Thursday, May 22, 2008

One rotation every 43 seconds: the fastest rotator known in the solar system

This news item - from today's Electronic Telegram No. 1382 of the Central Bureau for Astronomical Telegrams - could make you dizzy: Photometric "observations of minor planet 2008 HJ obtained using the 2.0-m Faulkes Telescope South during Apr. 28-29, reveal that this Apollo-type object has the shortest known rotation period of any natural body in the solar system at 42.67±0.04 s. It exhibits a light curve comprised of two similar maxima and minima with an amplitude of 0.8 mag. [...] 2008 HJ has presumed approximate dimensions 12 x 24 m. The fastest previously known rotator was 2000 DO8, which has a rotation period of 78 s".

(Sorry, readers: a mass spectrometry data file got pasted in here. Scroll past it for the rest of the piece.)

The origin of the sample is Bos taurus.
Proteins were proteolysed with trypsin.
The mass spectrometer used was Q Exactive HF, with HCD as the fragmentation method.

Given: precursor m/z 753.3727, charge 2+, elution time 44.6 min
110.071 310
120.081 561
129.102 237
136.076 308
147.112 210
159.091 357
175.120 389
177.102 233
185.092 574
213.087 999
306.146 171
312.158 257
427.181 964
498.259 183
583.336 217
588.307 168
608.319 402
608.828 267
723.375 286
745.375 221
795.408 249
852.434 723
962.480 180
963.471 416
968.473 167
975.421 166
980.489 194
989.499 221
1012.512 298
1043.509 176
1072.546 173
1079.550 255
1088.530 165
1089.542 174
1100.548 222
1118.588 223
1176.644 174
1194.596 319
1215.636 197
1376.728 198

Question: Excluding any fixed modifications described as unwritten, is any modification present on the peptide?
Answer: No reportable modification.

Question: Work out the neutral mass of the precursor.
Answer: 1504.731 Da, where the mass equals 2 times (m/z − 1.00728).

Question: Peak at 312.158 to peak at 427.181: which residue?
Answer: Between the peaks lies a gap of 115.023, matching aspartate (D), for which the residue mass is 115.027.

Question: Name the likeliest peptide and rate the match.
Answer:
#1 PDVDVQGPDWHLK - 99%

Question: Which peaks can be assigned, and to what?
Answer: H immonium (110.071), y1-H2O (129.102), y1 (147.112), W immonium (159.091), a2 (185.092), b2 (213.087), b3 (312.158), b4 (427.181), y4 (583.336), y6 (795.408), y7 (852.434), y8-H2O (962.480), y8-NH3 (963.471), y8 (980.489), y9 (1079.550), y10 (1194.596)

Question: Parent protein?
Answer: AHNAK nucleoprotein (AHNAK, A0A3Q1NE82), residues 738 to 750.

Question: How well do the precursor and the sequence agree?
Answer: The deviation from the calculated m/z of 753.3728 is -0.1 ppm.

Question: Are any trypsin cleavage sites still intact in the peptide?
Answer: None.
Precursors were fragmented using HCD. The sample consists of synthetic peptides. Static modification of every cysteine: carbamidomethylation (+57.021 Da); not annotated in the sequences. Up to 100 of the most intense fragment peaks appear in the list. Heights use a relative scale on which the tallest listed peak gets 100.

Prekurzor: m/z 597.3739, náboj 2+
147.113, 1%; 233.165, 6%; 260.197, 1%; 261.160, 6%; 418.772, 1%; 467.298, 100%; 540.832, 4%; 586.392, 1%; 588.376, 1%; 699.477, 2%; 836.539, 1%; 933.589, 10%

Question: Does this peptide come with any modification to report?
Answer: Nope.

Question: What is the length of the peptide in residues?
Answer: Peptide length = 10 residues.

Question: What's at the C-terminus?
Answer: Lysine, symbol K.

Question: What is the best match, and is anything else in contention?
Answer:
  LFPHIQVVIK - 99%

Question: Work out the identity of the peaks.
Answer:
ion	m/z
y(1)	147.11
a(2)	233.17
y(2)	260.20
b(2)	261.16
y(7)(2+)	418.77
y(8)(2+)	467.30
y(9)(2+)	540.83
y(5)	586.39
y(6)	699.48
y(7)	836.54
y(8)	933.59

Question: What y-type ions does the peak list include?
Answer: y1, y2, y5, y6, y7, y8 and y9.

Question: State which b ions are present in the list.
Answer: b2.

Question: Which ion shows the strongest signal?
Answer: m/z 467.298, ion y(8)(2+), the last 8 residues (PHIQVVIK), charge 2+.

In other news a third Red Spot has formed on Jupiter, close to the other two - and this Berkeley/Keck press release hails the observations of amateurs, augmenting Hubble and Keck data. Indeed in late April a German methane-band movie clearly shows the storm triplet! • Mars is now inside the Beehive star cluster. • A nice prominence movie from yesterday. • A quasar at z=3.6 has been observed visually with an 18" scope. • A Nature commentary on amateur astronomers today. • And the final HST shuttle mission is now planned for Oct. 8.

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